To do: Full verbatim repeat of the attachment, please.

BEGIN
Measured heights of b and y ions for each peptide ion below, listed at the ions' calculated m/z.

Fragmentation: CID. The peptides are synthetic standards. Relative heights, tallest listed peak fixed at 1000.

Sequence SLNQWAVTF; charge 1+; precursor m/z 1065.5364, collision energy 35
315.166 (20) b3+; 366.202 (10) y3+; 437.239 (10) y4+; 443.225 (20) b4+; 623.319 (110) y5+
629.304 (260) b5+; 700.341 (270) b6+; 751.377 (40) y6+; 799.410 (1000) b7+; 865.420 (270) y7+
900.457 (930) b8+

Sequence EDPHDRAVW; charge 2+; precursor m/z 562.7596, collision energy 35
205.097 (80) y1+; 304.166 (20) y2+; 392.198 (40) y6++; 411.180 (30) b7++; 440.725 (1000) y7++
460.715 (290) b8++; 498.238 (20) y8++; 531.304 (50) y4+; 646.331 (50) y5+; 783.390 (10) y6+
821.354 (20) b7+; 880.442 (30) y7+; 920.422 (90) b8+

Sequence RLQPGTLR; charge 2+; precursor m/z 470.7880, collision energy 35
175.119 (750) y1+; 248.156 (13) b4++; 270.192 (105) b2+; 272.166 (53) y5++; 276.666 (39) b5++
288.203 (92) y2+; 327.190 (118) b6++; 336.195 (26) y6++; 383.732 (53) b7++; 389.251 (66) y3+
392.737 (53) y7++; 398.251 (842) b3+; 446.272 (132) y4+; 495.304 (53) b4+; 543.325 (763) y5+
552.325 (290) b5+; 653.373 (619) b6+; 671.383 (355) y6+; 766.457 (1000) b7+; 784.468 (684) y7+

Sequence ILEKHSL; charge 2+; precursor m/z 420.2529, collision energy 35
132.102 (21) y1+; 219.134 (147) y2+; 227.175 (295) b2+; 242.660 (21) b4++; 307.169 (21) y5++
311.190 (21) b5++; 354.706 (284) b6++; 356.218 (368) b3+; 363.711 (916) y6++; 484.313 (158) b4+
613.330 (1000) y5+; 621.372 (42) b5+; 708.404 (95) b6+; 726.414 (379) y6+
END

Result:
Measured heights of b and y ions for each peptide ion below, listed at the ions' calculated m/z.

Fragmentation: CID. The peptides are synthetic standards. Relative heights, tallest listed peak fixed at 1000.

Sequence SLNQWAVTF; charge 1+; precursor m/z 1065.5364, collision energy 35
315.166 (20) b3+; 366.202 (10) y3+; 437.239 (10) y4+; 443.225 (20) b4+; 623.319 (110) y5+
629.304 (260) b5+; 700.341 (270) b6+; 751.377 (40) y6+; 799.410 (1000) b7+; 865.420 (270) y7+
900.457 (930) b8+

Sequence EDPHDRAVW; charge 2+; precursor m/z 562.7596, collision energy 35
205.097 (80) y1+; 304.166 (20) y2+; 392.198 (40) y6++; 411.180 (30) b7++; 440.725 (1000) y7++
460.715 (290) b8++; 498.238 (20) y8++; 531.304 (50) y4+; 646.331 (50) y5+; 783.390 (10) y6+
821.354 (20) b7+; 880.442 (30) y7+; 920.422 (90) b8+

Sequence RLQPGTLR; charge 2+; precursor m/z 470.7880, collision energy 35
175.119 (750) y1+; 248.156 (13) b4++; 270.192 (105) b2+; 272.166 (53) y5++; 276.666 (39) b5++
288.203 (92) y2+; 327.190 (118) b6++; 336.195 (26) y6++; 383.732 (53) b7++; 389.251 (66) y3+
392.737 (53) y7++; 398.251 (842) b3+; 446.272 (132) y4+; 495.304 (53) b4+; 543.325 (763) y5+
552.325 (290) b5+; 653.373 (619) b6+; 671.383 (355) y6+; 766.457 (1000) b7+; 784.468 (684) y7+

Sequence ILEKHSL; charge 2+; precursor m/z 420.2529, collision energy 35
132.102 (21) y1+; 219.134 (147) y2+; 227.175 (295) b2+; 242.660 (21) b4++; 307.169 (21) y5++
311.190 (21) b5++; 354.706 (284) b6++; 356.218 (368) b3+; 363.711 (916) y6++; 484.313 (158) b4+
613.330 (1000) y5+; 621.372 (42) b5+; 708.404 (95) b6+; 726.414 (379) y6+